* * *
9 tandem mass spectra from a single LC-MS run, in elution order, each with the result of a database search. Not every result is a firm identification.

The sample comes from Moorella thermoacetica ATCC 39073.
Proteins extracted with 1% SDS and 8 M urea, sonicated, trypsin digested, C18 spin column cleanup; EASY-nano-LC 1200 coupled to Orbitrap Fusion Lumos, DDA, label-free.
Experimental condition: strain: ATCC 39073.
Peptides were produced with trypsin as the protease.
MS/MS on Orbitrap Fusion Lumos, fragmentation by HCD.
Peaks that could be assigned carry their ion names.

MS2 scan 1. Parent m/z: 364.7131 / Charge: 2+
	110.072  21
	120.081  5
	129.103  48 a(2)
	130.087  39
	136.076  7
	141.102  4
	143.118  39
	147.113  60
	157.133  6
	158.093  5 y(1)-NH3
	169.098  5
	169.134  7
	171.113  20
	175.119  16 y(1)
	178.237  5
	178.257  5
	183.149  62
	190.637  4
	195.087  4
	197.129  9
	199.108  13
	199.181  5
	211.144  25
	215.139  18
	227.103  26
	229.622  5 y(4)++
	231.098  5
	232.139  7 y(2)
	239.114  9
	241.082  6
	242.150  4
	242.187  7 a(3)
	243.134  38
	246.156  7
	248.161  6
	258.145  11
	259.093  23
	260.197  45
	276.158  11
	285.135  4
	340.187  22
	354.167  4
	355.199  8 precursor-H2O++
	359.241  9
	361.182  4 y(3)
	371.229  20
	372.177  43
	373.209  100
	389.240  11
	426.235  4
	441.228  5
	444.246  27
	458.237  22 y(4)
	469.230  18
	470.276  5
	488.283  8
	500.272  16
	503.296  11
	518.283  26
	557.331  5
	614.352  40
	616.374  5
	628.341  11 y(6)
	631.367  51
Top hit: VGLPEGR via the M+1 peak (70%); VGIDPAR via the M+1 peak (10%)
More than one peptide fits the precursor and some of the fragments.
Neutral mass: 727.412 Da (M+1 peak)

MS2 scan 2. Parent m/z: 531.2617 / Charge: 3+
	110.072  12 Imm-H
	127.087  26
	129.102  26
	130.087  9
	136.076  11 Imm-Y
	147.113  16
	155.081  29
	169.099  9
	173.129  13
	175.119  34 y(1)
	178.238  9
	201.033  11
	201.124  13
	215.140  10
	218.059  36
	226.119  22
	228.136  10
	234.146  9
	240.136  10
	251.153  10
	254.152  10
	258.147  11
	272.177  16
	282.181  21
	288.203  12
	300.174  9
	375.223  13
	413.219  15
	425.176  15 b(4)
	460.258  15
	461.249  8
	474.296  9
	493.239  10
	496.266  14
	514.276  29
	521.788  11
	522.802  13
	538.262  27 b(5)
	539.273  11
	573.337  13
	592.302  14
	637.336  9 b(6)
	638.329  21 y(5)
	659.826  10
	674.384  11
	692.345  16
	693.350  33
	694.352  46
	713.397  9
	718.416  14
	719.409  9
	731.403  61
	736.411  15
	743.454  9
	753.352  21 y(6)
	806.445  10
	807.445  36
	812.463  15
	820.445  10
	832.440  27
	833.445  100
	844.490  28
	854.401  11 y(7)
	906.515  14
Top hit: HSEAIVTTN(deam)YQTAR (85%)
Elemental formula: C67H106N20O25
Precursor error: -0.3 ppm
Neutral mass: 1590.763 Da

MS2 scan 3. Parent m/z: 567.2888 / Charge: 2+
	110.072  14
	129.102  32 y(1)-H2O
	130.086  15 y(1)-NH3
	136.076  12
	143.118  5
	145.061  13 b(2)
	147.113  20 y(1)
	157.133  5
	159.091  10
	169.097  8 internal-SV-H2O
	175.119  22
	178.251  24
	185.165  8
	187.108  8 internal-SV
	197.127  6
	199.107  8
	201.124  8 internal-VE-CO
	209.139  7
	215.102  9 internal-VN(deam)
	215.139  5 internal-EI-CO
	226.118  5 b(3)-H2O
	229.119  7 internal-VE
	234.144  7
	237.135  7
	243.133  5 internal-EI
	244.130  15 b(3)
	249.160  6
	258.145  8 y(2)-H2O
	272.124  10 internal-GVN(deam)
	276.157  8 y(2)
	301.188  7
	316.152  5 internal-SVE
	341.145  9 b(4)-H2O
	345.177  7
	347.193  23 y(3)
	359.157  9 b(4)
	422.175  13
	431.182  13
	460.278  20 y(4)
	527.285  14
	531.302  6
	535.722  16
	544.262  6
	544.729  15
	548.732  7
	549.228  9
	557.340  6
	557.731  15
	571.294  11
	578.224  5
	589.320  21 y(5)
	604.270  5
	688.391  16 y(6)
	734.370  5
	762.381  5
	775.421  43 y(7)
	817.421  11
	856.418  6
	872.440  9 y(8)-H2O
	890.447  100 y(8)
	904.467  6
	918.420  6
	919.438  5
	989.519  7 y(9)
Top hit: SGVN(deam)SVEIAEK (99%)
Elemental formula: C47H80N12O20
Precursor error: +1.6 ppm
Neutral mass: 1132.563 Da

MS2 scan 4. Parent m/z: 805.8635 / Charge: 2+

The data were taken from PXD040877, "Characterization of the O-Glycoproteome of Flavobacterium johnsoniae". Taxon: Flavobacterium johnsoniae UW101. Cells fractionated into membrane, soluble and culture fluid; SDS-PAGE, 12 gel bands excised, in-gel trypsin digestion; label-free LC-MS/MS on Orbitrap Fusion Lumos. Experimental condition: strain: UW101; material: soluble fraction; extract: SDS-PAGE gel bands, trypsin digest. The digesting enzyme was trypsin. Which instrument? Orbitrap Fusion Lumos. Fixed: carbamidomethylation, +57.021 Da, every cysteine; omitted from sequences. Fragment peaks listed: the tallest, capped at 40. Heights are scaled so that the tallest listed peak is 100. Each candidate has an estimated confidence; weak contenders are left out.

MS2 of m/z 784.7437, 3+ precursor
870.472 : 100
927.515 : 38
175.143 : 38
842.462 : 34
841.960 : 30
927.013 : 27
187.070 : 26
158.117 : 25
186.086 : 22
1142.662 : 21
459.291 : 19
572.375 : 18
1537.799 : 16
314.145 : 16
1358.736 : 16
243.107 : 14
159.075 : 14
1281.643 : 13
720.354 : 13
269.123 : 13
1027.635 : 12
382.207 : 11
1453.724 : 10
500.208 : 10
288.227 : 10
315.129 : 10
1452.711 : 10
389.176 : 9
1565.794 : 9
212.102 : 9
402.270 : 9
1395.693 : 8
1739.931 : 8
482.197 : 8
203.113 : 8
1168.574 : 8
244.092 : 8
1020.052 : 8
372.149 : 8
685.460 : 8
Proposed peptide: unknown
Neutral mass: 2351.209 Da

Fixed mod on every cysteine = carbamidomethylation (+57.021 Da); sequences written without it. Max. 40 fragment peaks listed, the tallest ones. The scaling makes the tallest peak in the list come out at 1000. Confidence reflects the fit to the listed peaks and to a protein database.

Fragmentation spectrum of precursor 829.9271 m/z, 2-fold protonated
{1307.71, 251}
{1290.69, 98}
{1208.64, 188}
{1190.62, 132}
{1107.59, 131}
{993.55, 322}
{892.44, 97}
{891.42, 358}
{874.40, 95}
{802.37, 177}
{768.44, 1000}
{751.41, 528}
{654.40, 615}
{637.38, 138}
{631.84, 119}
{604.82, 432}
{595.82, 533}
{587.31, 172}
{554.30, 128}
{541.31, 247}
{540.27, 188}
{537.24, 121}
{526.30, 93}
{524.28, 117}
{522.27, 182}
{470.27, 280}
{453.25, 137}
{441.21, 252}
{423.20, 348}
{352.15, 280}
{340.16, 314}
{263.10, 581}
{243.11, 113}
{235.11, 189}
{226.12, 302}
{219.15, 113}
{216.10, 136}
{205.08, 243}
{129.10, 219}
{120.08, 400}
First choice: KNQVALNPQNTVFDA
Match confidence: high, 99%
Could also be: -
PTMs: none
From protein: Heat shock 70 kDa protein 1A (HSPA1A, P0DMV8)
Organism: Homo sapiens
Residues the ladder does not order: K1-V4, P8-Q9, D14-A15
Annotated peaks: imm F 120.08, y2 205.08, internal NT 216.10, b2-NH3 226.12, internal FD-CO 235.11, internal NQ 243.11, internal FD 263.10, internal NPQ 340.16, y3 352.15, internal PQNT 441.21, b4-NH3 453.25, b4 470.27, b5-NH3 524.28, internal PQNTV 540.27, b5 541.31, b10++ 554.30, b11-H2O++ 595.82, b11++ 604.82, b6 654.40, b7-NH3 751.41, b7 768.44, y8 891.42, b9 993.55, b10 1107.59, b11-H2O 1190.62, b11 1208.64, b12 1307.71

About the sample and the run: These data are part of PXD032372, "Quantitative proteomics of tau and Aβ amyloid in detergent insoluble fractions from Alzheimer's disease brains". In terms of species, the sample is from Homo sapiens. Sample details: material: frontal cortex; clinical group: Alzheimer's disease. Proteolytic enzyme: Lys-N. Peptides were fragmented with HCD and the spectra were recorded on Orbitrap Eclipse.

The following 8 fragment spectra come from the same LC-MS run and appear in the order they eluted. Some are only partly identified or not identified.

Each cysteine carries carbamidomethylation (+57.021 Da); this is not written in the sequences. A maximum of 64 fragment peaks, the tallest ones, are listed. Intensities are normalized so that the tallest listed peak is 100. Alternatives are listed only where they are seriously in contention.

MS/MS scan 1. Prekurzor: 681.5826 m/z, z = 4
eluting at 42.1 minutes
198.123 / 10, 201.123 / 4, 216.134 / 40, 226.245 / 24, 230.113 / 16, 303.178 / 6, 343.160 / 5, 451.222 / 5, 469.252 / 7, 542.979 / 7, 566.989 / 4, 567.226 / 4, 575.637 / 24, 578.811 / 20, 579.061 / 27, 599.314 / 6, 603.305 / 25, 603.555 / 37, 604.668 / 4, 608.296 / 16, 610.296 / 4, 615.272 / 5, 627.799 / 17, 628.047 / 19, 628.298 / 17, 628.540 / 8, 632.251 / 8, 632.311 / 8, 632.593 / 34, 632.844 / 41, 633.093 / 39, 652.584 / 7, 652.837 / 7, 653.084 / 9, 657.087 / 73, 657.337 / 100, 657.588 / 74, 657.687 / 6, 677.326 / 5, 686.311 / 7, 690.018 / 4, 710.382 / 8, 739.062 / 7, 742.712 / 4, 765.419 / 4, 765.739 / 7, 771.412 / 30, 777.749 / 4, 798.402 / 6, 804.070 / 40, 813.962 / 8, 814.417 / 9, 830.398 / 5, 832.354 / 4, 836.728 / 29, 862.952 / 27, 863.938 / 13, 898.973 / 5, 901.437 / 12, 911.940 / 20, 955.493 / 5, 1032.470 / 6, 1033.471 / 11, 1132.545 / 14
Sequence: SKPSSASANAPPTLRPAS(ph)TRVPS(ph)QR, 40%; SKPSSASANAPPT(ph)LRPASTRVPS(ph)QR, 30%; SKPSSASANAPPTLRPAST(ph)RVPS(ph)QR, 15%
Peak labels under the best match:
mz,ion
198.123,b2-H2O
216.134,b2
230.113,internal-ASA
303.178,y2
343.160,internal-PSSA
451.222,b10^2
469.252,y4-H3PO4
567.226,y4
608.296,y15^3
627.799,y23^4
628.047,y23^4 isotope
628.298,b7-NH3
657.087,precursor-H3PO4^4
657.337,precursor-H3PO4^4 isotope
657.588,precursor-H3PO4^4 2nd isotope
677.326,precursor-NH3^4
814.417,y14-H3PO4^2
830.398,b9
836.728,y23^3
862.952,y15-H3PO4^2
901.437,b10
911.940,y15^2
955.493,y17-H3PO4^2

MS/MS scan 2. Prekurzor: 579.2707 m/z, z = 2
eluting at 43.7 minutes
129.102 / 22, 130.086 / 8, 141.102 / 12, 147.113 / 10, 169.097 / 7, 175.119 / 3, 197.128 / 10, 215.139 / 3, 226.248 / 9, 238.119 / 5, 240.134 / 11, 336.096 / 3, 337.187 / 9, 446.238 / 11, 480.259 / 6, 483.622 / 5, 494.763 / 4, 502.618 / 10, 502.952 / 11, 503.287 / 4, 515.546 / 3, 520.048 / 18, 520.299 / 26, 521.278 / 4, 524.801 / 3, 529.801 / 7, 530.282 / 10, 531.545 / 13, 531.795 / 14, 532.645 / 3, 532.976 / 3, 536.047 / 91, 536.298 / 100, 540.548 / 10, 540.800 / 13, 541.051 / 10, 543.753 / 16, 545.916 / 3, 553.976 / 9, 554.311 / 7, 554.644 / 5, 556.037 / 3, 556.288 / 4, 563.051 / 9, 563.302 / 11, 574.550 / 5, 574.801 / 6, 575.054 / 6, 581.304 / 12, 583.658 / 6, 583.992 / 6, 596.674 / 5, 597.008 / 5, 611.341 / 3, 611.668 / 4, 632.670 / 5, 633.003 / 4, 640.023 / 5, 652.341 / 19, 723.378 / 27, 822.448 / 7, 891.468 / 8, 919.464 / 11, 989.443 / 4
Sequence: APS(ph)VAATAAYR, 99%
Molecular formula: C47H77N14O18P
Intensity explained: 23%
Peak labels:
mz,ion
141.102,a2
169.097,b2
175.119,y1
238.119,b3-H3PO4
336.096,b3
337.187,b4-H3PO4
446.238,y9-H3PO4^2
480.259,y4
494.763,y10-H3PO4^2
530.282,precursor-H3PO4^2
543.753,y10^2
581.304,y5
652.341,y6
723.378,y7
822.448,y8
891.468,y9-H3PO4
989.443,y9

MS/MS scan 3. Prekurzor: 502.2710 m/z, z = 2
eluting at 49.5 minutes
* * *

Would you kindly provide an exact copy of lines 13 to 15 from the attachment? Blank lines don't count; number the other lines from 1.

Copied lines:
	136.076  7
	141.102  4
	143.118  39